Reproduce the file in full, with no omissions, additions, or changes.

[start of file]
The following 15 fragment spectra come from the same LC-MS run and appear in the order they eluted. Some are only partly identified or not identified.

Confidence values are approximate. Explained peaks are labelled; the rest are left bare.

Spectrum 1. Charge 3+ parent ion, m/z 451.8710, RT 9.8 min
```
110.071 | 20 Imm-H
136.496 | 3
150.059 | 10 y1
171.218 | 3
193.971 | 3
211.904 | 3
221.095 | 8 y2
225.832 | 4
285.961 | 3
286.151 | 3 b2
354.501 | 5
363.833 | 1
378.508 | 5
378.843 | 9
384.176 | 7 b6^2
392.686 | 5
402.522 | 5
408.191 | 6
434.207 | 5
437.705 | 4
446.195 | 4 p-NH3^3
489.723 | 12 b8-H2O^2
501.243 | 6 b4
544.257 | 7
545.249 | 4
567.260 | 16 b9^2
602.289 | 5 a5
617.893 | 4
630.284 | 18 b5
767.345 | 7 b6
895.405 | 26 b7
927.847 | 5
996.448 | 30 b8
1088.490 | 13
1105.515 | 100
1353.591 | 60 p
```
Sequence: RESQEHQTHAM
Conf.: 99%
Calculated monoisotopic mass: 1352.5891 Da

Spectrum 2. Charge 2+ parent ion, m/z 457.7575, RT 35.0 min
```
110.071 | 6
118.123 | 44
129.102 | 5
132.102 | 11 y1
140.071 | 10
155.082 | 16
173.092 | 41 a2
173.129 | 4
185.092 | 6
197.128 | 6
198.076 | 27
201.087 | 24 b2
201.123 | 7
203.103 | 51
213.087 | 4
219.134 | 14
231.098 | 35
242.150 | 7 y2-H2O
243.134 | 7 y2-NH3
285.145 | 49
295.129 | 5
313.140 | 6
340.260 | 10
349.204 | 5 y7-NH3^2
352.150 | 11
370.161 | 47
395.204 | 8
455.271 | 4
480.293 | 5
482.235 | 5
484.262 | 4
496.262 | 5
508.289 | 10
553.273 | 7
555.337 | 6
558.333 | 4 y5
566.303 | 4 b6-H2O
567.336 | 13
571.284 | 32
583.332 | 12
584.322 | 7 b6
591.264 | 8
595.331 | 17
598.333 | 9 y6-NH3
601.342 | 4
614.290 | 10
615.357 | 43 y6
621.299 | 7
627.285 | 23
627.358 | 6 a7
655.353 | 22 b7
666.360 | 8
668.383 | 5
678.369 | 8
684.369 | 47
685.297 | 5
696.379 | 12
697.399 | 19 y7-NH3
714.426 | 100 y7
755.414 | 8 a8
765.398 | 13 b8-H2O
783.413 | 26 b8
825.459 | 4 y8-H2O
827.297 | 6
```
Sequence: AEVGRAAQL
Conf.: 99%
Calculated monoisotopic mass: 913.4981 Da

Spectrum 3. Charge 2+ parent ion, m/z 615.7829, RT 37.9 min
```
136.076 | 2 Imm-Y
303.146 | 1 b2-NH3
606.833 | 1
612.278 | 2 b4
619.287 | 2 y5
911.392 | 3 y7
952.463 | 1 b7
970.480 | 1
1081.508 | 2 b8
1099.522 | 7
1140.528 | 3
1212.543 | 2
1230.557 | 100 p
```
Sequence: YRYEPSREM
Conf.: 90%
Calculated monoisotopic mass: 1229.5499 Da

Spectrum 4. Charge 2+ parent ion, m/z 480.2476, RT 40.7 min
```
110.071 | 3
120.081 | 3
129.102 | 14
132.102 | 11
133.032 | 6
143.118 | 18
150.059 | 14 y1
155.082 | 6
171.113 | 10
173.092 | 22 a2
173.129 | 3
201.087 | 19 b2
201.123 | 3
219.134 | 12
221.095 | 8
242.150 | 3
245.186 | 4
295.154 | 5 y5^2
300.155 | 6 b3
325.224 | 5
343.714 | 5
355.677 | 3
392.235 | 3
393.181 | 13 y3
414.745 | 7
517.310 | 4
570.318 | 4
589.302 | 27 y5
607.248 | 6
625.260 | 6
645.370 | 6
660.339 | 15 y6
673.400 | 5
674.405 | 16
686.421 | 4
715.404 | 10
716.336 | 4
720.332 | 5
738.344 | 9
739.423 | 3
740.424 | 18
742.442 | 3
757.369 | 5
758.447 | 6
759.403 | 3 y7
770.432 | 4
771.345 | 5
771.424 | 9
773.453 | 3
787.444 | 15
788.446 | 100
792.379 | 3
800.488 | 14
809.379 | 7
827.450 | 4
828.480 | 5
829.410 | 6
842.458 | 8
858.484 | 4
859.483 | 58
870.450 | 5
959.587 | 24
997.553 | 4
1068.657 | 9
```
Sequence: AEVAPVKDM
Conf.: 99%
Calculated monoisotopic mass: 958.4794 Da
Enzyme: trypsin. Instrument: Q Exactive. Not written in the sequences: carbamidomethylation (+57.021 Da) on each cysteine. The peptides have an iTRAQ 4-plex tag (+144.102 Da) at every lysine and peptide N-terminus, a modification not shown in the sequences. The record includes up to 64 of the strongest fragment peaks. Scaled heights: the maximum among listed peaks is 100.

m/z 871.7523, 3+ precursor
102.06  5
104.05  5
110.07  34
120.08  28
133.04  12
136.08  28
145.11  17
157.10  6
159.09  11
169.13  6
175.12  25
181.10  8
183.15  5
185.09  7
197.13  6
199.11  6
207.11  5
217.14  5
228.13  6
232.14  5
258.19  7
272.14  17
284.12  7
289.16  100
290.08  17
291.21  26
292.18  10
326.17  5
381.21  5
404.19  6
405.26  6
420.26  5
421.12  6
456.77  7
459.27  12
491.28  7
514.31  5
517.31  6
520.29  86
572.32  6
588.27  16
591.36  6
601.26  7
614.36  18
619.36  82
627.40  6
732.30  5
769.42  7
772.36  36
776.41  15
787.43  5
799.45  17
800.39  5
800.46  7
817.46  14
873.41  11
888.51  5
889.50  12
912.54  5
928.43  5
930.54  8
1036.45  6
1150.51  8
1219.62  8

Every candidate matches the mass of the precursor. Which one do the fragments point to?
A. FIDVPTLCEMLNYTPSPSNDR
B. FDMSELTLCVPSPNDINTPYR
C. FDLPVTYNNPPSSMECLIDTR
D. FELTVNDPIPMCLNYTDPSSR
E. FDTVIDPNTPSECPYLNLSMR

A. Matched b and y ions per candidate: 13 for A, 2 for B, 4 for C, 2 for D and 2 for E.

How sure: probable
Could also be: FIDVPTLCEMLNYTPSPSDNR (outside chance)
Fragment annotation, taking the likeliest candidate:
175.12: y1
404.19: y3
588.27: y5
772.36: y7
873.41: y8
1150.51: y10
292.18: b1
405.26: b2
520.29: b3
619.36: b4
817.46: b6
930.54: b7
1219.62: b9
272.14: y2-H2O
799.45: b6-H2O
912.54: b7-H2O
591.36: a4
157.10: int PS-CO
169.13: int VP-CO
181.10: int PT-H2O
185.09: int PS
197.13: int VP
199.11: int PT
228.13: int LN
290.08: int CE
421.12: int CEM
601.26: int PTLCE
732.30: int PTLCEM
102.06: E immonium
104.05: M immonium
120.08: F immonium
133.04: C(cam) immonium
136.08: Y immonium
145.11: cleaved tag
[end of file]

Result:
The following 15 fragment spectra come from the same LC-MS run and appear in the order they eluted. Some are only partly identified or not identified.

Confidence values are approximate. Explained peaks are labelled; the rest are left bare.

Spectrum 1. Charge 3+ parent ion, m/z 451.8710, RT 9.8 min
```
110.071 | 20 Imm-H
136.496 | 3
150.059 | 10 y1
171.218 | 3
193.971 | 3
211.904 | 3
221.095 | 8 y2
225.832 | 4
285.961 | 3
286.151 | 3 b2
354.501 | 5
363.833 | 1
378.508 | 5
378.843 | 9
384.176 | 7 b6^2
392.686 | 5
402.522 | 5
408.191 | 6
434.207 | 5
437.705 | 4
446.195 | 4 p-NH3^3
489.723 | 12 b8-H2O^2
501.243 | 6 b4
544.257 | 7
545.249 | 4
567.260 | 16 b9^2
602.289 | 5 a5
617.893 | 4
630.284 | 18 b5
767.345 | 7 b6
895.405 | 26 b7
927.847 | 5
996.448 | 30 b8
1088.490 | 13
1105.515 | 100
1353.591 | 60 p
```
Sequence: RESQEHQTHAM
Conf.: 99%
Calculated monoisotopic mass: 1352.5891 Da

Spectrum 2. Charge 2+ parent ion, m/z 457.7575, RT 35.0 min
```
110.071 | 6
118.123 | 44
129.102 | 5
132.102 | 11 y1
140.071 | 10
155.082 | 16
173.092 | 41 a2
173.129 | 4
185.092 | 6
197.128 | 6
198.076 | 27
201.087 | 24 b2
201.123 | 7
203.103 | 51
213.087 | 4
219.134 | 14
231.098 | 35
242.150 | 7 y2-H2O
243.134 | 7 y2-NH3
285.145 | 49
295.129 | 5
313.140 | 6
340.260 | 10
349.204 | 5 y7-NH3^2
352.150 | 11
370.161 | 47
395.204 | 8
455.271 | 4
480.293 | 5
482.235 | 5
484.262 | 4
496.262 | 5
508.289 | 10
553.273 | 7
555.337 | 6
558.333 | 4 y5
566.303 | 4 b6-H2O
567.336 | 13
571.284 | 32
583.332 | 12
584.322 | 7 b6
591.264 | 8
595.331 | 17
598.333 | 9 y6-NH3
601.342 | 4
614.290 | 10
615.357 | 43 y6
621.299 | 7
627.285 | 23
627.358 | 6 a7
655.353 | 22 b7
666.360 | 8
668.383 | 5
678.369 | 8
684.369 | 47
685.297 | 5
696.379 | 12
697.399 | 19 y7-NH3
714.426 | 100 y7
755.414 | 8 a8
765.398 | 13 b8-H2O
783.413 | 26 b8
825.459 | 4 y8-H2O
827.297 | 6
```
Sequence: AEVGRAAQL
Conf.: 99%
Calculated monoisotopic mass: 913.4981 Da

Spectrum 3. Charge 2+ parent ion, m/z 615.7829, RT 37.9 min
```
136.076 | 2 Imm-Y
303.146 | 1 b2-NH3
606.833 | 1
612.278 | 2 b4
619.287 | 2 y5
911.392 | 3 y7
952.463 | 1 b7
970.480 | 1
1081.508 | 2 b8
1099.522 | 7
1140.528 | 3
1212.543 | 2
1230.557 | 100 p
```
Sequence: YRYEPSREM
Conf.: 90%
Calculated monoisotopic mass: 1229.5499 Da

Spectrum 4. Charge 2+ parent ion, m/z 480.2476, RT 40.7 min
```
110.071 | 3
120.081 | 3
129.102 | 14
132.102 | 11
133.032 | 6
143.118 | 18
150.059 | 14 y1
155.082 | 6
171.113 | 10
173.092 | 22 a2
173.129 | 3
201.087 | 19 b2
201.123 | 3
219.134 | 12
221.095 | 8
242.150 | 3
245.186 | 4
295.154 | 5 y5^2
300.155 | 6 b3
325.224 | 5
343.714 | 5
355.677 | 3
392.235 | 3
393.181 | 13 y3
414.745 | 7
517.310 | 4
570.318 | 4
589.302 | 27 y5
607.248 | 6
625.260 | 6
645.370 | 6
660.339 | 15 y6
673.400 | 5
674.405 | 16
686.421 | 4
715.404 | 10
716.336 | 4
720.332 | 5
738.344 | 9
739.423 | 3
740.424 | 18
742.442 | 3
757.369 | 5
758.447 | 6
759.403 | 3 y7
770.432 | 4
771.345 | 5
771.424 | 9
773.453 | 3
787.444 | 15
788.446 | 100
792.379 | 3
800.488 | 14
809.379 | 7
827.450 | 4
828.480 | 5
829.410 | 6
842.458 | 8
858.484 | 4
859.483 | 58
870.450 | 5
959.587 | 24
997.553 | 4
1068.657 | 9
```
Sequence: AEVAPVKDM
Conf.: 99%
Calculated monoisotopic mass: 958.4794 Da
Enzyme: trypsin. Instrument: Q Exactive. Not written in the sequences: carbamidomethylation (+57.021 Da) on each cysteine. The peptides have an iTRAQ 4-plex tag (+144.102 Da) at every lysine and peptide N-terminus, a modification not shown in the sequences. The record includes up to 64 of the strongest fragment peaks. Scaled heights: the maximum among listed peaks is 100.

m/z 871.7523, 3+ precursor
102.06  5
104.05  5
110.07  34
120.08  28
133.04  12
136.08  28
145.11  17
157.10  6
159.09  11
169.13  6
175.12  25
181.10  8
183.15  5
185.09  7
197.13  6
199.11  6
207.11  5
217.14  5
228.13  6
232.14  5
258.19  7
272.14  17
284.12  7
289.16  100
290.08  17
291.21  26
292.18  10
326.17  5
381.21  5
404.19  6
405.26  6
420.26  5
421.12  6
456.77  7
459.27  12
491.28  7
514.31  5
517.31  6
520.29  86
572.32  6
588.27  16
591.36  6
601.26  7
614.36  18
619.36  82
627.40  6
732.30  5
769.42  7
772.36  36
776.41  15
787.43  5
799.45  17
800.39  5
800.46  7
817.46  14
873.41  11
888.51  5
889.50  12
912.54  5
928.43  5
930.54  8
1036.45  6
1150.51  8
1219.62  8

Every candidate matches the mass of the precursor. Which one do the fragments point to?
A. FIDVPTLCEMLNYTPSPSNDR
B. FDMSELTLCVPSPNDINTPYR
C. FDLPVTYNNPPSSMECLIDTR
D. FELTVNDPIPMCLNYTDPSSR
E. FDTVIDPNTPSECPYLNLSMR

A. Matched b and y ions per candidate: 13 for A, 2 for B, 4 for C, 2 for D and 2 for E.

How sure: probable
Could also be: FIDVPTLCEMLNYTPSPSDNR (outside chance)
Fragment annotation, taking the likeliest candidate:
175.12: y1
404.19: y3
588.27: y5
772.36: y7
873.41: y8
1150.51: y10
292.18: b1
405.26: b2
520.29: b3
619.36: b4
817.46: b6
930.54: b7
1219.62: b9
272.14: y2-H2O
799.45: b6-H2O
912.54: b7-H2O
591.36: a4
157.10: int PS-CO
169.13: int VP-CO
181.10: int PT-H2O
185.09: int PS
197.13: int VP
199.11: int PT
228.13: int LN
290.08: int CE
421.12: int CEM
601.26: int PTLCE
732.30: int PTLCEM
102.06: E immonium
104.05: M immonium
120.08: F immonium
133.04: C(cam) immonium
136.08: Y immonium
145.11: cleaved tag